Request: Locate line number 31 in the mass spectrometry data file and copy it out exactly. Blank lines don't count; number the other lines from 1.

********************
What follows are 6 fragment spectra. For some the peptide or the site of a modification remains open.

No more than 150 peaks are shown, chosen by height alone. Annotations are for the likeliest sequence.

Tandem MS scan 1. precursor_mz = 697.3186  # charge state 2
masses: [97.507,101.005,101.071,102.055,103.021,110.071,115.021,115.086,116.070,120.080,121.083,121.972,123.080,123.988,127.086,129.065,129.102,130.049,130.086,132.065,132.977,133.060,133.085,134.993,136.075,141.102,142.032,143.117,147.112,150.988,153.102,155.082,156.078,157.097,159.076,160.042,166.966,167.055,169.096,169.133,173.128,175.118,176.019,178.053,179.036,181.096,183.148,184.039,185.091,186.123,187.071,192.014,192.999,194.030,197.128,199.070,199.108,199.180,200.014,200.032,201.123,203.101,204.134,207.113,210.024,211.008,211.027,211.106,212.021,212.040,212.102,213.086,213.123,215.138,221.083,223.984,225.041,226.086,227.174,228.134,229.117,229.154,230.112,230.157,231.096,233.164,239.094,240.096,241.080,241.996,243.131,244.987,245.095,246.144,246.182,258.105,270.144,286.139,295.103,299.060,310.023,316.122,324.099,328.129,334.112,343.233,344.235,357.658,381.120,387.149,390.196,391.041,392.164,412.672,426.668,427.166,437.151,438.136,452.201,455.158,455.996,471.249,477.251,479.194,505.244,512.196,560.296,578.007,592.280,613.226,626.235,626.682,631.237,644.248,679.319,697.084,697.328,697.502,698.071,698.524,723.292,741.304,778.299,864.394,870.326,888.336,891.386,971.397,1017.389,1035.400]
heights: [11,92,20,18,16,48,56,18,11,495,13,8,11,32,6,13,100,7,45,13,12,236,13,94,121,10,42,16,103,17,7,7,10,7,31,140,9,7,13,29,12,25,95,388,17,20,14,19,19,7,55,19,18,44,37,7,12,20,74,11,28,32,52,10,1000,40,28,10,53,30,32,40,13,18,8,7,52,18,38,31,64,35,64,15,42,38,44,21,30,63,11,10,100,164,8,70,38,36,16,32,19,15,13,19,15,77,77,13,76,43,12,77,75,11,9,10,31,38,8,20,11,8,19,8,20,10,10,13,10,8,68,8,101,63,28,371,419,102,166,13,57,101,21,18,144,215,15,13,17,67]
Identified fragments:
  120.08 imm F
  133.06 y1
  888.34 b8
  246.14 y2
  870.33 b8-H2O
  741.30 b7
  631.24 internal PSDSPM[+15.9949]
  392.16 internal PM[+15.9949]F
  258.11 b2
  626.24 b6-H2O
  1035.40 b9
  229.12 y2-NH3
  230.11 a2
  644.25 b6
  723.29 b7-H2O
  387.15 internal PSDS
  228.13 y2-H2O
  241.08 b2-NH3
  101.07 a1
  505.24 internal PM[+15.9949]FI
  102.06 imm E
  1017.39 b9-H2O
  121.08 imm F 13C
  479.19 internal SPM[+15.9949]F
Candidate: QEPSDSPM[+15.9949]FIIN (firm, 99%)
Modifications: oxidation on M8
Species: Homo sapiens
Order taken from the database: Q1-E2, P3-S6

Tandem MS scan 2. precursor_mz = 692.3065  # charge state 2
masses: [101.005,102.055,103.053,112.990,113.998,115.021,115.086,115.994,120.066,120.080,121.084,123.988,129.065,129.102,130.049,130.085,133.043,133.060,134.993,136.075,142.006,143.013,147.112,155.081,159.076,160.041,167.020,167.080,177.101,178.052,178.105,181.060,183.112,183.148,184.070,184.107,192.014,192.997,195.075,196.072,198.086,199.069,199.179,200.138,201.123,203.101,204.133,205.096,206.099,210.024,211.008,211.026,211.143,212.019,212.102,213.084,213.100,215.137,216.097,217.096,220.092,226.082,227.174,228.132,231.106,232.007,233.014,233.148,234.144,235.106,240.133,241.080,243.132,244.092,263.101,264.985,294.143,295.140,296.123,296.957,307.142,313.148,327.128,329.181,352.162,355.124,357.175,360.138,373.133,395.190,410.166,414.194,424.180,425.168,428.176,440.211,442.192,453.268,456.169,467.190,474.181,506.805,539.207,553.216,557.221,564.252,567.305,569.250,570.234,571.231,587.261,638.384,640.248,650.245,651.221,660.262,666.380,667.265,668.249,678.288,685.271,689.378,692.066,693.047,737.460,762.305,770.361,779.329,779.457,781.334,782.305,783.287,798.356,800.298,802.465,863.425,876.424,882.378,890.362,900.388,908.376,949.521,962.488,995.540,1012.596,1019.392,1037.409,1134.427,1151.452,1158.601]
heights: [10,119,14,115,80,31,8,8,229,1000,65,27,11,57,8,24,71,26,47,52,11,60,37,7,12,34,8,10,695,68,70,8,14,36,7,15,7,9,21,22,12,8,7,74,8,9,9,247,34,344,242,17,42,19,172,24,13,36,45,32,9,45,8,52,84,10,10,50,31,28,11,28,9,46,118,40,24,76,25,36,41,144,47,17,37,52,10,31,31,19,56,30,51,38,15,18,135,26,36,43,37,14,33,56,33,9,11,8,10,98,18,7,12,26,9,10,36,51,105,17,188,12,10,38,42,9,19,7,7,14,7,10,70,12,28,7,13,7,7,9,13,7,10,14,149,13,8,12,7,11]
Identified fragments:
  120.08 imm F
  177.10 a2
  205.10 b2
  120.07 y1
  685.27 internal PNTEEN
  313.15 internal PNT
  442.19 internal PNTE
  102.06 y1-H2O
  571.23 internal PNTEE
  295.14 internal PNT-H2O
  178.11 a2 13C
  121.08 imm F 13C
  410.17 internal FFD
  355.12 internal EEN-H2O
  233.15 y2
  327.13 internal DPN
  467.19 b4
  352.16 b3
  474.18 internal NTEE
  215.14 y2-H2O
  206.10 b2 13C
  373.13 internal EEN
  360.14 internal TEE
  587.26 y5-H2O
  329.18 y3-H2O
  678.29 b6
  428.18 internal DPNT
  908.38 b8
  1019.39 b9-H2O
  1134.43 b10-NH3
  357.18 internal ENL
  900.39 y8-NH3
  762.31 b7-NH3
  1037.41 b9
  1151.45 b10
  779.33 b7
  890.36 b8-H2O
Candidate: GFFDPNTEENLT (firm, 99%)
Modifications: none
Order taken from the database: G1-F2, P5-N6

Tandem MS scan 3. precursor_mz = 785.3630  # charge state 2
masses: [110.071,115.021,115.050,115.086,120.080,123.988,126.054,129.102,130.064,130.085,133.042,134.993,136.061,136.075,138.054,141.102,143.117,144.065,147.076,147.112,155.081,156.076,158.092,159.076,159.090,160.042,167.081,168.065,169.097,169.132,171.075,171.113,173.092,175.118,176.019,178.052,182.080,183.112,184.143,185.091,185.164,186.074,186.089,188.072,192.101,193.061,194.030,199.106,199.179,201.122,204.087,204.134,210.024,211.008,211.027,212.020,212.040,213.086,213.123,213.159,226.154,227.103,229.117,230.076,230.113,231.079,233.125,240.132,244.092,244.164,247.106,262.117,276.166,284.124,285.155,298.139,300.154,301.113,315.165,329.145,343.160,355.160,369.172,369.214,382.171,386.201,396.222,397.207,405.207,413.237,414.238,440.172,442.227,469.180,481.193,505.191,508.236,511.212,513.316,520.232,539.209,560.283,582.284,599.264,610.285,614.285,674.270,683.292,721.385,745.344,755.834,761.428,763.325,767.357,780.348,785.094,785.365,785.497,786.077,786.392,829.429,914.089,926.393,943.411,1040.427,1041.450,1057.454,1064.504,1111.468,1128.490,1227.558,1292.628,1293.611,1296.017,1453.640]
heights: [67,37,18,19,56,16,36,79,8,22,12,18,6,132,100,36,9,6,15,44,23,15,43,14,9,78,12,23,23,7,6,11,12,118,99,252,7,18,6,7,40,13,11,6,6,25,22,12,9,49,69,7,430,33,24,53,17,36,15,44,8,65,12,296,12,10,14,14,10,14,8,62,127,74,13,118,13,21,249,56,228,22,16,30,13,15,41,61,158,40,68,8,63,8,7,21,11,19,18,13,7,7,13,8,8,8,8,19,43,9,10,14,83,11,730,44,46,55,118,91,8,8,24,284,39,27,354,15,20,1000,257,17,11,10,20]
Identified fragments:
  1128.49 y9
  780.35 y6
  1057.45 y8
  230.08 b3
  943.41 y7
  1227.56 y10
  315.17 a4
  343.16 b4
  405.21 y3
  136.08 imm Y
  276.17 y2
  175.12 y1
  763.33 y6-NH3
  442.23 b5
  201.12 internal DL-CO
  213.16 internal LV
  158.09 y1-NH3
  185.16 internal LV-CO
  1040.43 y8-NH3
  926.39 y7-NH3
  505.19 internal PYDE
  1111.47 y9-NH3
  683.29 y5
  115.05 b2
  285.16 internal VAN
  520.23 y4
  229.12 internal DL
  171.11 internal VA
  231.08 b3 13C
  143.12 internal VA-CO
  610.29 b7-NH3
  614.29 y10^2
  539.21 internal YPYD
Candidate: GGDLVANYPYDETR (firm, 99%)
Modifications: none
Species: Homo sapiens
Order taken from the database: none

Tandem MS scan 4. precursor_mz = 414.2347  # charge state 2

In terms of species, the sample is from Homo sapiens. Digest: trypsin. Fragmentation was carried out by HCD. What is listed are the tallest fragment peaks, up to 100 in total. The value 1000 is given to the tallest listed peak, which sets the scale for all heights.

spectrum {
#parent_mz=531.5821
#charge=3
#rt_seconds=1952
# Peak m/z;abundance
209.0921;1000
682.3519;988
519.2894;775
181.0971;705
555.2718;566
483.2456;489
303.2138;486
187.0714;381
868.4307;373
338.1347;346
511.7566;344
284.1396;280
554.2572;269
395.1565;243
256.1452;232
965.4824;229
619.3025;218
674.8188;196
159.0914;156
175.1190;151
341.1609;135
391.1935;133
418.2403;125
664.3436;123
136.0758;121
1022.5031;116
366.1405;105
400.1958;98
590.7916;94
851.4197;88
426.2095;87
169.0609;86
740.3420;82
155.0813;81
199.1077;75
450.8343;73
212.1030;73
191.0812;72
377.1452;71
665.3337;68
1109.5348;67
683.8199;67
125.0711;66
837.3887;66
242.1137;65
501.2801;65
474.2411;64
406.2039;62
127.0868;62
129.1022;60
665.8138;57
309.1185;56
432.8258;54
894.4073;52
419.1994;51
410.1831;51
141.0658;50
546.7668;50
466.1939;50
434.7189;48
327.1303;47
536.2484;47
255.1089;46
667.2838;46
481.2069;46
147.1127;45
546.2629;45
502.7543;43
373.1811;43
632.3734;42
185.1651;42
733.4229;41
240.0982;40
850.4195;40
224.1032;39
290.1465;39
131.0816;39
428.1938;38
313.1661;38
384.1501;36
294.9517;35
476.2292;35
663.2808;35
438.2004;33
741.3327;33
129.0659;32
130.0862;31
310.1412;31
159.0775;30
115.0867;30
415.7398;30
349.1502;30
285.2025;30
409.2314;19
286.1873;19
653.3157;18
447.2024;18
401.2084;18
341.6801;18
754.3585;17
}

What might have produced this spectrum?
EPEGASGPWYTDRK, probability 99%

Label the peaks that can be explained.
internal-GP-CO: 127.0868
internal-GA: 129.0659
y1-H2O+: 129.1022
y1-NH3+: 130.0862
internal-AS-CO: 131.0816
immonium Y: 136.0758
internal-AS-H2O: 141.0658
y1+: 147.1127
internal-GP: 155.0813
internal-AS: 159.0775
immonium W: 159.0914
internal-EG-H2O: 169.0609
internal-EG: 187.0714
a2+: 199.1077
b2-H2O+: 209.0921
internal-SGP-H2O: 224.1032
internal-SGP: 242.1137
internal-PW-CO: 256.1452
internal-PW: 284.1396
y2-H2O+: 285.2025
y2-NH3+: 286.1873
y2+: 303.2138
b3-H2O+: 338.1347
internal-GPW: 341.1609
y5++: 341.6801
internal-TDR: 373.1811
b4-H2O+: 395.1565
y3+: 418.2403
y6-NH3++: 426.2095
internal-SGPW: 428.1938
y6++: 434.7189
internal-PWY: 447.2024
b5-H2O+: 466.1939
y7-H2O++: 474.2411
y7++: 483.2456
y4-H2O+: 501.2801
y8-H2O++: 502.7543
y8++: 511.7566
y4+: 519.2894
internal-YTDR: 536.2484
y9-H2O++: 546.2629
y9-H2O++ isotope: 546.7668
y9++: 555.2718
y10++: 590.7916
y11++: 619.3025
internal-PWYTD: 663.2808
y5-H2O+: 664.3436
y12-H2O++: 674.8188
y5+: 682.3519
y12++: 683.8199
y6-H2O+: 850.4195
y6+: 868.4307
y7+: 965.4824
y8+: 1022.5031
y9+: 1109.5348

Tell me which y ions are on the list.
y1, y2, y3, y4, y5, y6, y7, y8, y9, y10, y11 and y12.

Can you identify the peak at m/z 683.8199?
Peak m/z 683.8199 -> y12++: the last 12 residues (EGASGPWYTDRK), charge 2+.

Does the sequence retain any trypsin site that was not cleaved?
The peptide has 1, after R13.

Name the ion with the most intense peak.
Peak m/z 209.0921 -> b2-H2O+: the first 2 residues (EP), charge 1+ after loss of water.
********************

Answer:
Candidate: QEPSDSPM[+15.9949]FIIN (firm, 99%)